PDC World Championship Darts

Format: PS2
Oxygen Games

5 060015 535237
Age Restrictions: 3+
02 January 2007

World Championship Darts brings together the high drama of major championships with a control method that recreates the skills of a top arrows player. Classic commentary from Sid Waddell and Sky-Sports style presentation make for an enthralling spectacle in both one and two player modes. Meanwhile for those post-pub gaming marathons there are 13 party games for up to four players...

Darts, one of the most boring sports on the planet! There aren't even any good looking blokes for the women in the audience to get excited about. Nope, just a bunch of fat, ugly blokes chucking mini javelins at a small target. So, how do you bring all of the the glitz and glamour of the dart's world into your living room. Well, you could stuff a pillow down your top, drink nothing but lager all day, buy a dart board and get all your neighbours round to "ooh!" and "ahh!" as you throw your projectiles at the bull... Or you could have a look at Oxygen Games's latest release for the console market.

PDC World Championship Darts is so close to cracking the art of bringing darts to the PS2, that it's quite sad that it doesn't succeed thanks, in the main, to the fact that no effort was made on the presentation side.

As with real darts, the art is in the aiming and throwing of the darts. This is handled quite well in the game. You have to place a cursor where you are aiming and then, watching the on-screen meter, pull back the right analogue stick and then, when the meter reaches the desired point, push the stick forward. If you accidentally push the stick to the left or right, then the dart will veer off target accordingly. However, hit the spot and the dart will sail straight to the desired target on the board. Going for maximum score? Well, when you hit a critical moment of tension (for example you've already got two treble twenties and are going for the magic 180) and the cursor starts to move, making it even harder to hit your desired target.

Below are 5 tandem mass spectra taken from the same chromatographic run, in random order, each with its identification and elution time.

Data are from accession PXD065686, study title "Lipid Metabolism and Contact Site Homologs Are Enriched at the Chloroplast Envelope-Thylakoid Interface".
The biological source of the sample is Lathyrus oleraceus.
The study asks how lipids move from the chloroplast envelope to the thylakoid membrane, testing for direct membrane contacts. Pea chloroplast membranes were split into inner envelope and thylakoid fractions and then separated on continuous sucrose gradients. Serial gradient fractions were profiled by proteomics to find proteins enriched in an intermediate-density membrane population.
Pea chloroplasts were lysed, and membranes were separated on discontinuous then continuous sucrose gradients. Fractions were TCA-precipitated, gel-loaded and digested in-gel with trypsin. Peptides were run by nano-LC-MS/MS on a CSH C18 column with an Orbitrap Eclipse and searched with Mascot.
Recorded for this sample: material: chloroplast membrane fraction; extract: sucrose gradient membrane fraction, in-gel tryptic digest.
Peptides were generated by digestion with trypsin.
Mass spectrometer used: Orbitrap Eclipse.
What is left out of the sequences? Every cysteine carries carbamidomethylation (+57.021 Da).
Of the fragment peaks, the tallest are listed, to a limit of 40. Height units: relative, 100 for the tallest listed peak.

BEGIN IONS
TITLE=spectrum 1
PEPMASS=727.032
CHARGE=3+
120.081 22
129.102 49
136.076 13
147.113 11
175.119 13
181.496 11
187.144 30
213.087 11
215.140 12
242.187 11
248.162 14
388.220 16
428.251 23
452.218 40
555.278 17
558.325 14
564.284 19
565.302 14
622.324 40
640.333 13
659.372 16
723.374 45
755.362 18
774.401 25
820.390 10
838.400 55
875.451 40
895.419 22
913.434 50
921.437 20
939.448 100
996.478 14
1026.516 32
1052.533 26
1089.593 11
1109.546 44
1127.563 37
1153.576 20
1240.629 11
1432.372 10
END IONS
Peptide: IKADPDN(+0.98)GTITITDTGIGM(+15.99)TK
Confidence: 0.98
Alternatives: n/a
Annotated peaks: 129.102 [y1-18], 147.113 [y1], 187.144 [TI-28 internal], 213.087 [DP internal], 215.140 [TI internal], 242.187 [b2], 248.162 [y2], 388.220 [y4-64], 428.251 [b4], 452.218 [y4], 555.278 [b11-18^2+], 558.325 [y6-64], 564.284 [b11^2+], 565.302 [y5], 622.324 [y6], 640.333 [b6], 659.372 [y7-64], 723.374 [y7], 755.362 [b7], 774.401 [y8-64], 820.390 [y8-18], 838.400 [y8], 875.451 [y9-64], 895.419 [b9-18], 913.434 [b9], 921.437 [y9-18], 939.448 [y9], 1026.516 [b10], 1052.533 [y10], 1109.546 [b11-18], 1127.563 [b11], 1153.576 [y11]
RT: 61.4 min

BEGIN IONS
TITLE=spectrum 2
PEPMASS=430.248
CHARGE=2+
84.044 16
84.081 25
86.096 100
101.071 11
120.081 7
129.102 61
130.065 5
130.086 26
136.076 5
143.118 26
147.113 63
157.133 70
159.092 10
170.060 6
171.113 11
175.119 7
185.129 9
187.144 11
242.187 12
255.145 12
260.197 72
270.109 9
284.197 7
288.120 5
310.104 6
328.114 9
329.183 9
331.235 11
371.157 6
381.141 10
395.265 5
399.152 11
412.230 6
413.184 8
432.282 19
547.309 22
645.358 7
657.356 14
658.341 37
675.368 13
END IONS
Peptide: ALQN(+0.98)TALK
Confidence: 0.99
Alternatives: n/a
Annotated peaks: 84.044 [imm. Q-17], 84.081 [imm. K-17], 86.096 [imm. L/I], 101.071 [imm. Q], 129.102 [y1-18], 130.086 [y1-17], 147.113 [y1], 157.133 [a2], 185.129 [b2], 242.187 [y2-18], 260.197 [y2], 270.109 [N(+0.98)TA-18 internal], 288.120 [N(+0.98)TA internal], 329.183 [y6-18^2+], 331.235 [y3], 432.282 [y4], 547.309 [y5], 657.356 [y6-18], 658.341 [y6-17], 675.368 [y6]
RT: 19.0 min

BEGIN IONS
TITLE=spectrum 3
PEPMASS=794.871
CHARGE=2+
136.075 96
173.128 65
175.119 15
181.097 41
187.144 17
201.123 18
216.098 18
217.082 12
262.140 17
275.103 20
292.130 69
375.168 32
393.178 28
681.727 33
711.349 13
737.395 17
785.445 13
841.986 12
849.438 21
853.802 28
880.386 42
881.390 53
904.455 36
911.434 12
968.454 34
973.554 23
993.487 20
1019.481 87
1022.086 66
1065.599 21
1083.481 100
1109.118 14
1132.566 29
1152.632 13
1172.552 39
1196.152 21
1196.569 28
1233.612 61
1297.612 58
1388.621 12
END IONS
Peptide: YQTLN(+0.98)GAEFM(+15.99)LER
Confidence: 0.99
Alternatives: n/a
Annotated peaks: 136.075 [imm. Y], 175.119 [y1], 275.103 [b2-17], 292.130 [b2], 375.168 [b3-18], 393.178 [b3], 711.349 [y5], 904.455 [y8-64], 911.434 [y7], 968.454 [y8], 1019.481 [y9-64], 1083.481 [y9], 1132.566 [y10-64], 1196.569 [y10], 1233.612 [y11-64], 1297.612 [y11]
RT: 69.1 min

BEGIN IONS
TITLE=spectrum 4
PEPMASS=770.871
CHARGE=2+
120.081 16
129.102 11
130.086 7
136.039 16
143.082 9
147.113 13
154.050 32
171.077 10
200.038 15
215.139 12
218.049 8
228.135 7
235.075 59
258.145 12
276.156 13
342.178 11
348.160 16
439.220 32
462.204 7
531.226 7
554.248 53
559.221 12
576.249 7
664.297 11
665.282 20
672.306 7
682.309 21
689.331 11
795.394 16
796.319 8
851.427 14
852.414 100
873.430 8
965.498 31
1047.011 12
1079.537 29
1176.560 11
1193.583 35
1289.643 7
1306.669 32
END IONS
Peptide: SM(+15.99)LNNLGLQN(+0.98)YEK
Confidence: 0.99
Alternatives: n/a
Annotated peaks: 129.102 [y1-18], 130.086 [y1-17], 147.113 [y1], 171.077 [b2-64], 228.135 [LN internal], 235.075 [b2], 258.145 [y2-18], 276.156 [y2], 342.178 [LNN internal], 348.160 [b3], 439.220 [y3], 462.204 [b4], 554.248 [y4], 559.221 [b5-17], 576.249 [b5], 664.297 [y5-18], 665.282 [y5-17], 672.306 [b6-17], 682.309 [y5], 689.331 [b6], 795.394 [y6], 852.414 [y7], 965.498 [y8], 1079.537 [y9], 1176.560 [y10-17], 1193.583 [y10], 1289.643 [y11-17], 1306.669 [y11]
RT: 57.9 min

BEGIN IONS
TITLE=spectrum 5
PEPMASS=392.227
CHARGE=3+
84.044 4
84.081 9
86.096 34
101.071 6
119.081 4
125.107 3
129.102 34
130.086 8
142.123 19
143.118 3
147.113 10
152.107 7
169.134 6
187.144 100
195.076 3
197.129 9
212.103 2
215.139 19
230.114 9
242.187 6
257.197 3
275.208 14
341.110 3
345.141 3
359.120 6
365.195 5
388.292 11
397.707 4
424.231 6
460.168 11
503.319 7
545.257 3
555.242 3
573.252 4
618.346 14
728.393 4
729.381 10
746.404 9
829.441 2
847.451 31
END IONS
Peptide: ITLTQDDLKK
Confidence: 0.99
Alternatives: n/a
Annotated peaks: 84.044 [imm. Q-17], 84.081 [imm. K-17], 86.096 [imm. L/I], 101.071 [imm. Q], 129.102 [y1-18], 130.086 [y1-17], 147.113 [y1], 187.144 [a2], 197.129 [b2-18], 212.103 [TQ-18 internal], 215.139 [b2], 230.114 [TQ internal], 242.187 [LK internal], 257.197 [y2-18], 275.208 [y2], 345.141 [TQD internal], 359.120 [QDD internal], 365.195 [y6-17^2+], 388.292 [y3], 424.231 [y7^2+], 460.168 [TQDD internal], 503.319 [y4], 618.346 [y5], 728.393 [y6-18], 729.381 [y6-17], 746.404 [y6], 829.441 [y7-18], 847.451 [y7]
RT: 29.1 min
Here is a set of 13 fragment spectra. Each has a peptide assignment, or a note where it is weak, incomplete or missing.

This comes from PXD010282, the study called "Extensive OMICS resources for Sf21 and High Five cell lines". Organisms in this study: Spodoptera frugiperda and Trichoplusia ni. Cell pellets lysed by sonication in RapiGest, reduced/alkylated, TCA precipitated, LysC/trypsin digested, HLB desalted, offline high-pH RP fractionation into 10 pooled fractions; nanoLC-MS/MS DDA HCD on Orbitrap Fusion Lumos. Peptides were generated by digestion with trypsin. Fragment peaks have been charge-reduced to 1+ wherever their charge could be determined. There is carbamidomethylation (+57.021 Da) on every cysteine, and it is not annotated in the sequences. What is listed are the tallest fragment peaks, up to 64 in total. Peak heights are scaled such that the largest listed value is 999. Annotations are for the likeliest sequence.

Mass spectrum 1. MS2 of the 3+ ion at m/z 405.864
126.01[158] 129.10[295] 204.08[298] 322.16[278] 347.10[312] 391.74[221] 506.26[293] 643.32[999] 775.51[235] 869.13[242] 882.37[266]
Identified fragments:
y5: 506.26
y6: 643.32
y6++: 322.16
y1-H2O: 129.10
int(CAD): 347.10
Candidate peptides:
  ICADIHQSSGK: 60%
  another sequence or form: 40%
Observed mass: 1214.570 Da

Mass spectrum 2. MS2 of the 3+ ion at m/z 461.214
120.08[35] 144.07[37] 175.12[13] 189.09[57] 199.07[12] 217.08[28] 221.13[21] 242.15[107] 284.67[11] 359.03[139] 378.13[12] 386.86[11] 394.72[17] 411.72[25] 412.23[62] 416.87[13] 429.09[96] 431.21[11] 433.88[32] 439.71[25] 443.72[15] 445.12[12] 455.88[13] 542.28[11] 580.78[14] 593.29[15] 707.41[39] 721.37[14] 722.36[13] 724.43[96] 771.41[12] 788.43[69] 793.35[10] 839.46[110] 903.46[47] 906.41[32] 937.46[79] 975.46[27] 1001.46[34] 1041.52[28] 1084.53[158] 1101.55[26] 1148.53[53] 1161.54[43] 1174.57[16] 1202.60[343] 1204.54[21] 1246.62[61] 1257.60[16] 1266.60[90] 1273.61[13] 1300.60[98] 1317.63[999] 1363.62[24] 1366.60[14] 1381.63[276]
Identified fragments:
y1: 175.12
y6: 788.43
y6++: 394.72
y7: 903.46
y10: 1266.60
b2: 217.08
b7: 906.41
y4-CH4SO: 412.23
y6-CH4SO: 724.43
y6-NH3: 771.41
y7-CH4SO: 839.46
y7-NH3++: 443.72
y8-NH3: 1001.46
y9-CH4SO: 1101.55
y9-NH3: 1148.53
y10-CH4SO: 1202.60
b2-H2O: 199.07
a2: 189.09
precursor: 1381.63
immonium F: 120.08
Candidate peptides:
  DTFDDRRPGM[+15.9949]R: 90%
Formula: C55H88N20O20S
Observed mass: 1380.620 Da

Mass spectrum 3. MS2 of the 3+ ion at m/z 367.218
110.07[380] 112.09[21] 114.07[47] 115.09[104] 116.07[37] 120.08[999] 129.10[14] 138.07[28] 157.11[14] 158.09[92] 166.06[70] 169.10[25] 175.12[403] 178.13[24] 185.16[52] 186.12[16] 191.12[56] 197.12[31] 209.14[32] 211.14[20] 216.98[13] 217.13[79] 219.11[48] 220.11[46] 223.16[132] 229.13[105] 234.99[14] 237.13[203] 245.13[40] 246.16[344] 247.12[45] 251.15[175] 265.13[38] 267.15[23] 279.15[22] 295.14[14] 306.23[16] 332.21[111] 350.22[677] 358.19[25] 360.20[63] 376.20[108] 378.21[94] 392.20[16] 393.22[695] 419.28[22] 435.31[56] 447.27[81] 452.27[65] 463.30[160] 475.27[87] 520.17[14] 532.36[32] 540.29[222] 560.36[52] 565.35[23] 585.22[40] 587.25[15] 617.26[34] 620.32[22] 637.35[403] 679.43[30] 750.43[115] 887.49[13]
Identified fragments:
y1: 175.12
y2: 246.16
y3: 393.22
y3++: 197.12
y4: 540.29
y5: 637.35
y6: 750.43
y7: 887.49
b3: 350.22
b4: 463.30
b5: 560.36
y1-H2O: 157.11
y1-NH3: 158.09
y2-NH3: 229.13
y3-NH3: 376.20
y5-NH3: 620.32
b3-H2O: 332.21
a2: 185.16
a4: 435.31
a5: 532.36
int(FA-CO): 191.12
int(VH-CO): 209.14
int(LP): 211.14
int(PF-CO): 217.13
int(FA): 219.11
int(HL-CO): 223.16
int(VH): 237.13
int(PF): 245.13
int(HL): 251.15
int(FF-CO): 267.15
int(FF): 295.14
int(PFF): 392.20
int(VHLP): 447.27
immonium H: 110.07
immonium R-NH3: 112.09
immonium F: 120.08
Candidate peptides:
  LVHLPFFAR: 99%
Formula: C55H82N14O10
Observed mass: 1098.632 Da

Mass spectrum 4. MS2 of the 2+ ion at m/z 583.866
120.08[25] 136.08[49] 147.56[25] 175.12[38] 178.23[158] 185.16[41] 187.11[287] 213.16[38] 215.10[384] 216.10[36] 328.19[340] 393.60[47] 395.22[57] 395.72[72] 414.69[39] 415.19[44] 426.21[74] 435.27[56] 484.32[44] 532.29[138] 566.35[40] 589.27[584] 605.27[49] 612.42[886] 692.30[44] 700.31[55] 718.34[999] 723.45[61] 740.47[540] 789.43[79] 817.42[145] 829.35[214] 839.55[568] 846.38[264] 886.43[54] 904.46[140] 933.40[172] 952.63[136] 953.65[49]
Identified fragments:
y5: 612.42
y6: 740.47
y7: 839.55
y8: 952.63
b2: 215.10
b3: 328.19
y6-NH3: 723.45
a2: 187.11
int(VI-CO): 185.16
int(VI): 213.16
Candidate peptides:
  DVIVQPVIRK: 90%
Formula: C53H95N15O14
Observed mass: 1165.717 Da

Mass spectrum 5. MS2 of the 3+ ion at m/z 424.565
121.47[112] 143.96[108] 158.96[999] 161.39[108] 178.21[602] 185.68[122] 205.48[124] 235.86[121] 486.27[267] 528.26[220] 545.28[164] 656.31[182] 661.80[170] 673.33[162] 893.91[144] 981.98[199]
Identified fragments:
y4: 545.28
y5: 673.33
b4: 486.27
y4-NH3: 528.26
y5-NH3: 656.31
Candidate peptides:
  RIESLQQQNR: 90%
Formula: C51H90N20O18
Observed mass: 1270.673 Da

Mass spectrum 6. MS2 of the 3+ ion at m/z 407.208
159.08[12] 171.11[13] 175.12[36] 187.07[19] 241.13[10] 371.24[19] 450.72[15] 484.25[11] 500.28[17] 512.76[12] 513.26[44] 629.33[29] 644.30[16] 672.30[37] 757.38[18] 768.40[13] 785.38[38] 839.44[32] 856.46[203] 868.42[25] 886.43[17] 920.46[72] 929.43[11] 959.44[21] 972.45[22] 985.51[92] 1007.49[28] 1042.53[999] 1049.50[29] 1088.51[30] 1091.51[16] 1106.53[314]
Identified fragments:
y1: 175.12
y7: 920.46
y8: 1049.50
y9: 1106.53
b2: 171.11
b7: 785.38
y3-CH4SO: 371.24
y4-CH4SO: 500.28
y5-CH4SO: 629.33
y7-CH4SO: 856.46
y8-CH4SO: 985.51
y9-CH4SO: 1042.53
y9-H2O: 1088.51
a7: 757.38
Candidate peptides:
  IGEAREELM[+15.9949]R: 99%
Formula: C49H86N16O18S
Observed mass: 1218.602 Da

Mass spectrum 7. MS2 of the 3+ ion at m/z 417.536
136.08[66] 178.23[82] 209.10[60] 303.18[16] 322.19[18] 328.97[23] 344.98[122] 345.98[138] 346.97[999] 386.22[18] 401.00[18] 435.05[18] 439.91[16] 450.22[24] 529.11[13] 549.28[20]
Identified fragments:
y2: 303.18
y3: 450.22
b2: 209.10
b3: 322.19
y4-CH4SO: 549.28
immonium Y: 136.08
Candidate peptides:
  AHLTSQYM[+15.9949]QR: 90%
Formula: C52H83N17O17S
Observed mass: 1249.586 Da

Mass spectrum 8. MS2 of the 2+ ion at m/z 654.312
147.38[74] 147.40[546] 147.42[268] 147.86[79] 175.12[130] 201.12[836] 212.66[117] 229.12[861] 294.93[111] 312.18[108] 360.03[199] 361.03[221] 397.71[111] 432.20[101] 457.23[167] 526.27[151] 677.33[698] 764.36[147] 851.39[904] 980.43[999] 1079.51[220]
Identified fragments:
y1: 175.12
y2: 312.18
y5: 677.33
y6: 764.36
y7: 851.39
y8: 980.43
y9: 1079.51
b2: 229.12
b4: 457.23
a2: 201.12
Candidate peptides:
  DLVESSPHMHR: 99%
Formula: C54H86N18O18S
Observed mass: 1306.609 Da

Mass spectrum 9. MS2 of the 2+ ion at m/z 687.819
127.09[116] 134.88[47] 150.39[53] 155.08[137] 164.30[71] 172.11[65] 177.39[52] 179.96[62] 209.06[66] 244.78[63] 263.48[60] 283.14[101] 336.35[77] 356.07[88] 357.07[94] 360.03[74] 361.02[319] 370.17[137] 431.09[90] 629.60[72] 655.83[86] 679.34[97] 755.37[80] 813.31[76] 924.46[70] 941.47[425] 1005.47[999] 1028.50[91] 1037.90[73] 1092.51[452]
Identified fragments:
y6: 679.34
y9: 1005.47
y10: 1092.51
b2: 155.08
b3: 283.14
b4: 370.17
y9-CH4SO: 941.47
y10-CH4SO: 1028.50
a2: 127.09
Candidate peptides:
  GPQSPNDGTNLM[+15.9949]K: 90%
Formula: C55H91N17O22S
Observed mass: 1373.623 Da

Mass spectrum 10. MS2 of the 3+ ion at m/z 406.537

To be totally honest there is a lot here that makes this game a totally naff offering, but for some unexplainable reason I was totally hooked. Even though I could see the bugs and should have been cringing at the poor commentary and bad animation, I was so drawn to beating my opponents that I even took the game home and had quite a few sleepless nights playing through the various levels.

It doesn't really seem to matter which mode you play (with the exception of the Party Games) as this is quite simply darts on your PS2. The biggest problem is that it's too easy to win. I managed to win both the first trophy in career mode and in tournament mode on my first attempt. Even the finals in both modes seemed a little too easy (with neither opponent managing to win any sets - although it was close on a few occasions). Having said that, it still takes long enough to beat each opponent.

The commentary... The less said about this the better. This is truly awful - like some stupid goon got into the commentary box by mistake. Not only is it poor, but very, very repetitive. There only seems to be a handful of phrase, so I wonder why it was included in the first place. Not only that, but the commentary doesn't link with what is going on on the screen. The commentator will scream: "What was he aiming at there!?" when the dart player has just got what he was aiming for. Or, he'll yell: "Lovely shot!" when you miss the treble twenty and instead get a single one.

The presentation is also pretty poor. The computer versions of the famous players don't really look that good. You can't really customise your own character, despite the fact there are some very limited elements that you can alter (like style and colour of shirt). You can't even choose the appearance of your dart flights!

If you want to get the best out of this game you're probably best off playing a two player game against a friend - and ignoring the Party Games mode all together.

It's an odd game. It's one that I enjoyed, on balance, but I would certainly recommend that you rent it first. The poor presentation may be too much for some gamers to overlook.

Nick Smithson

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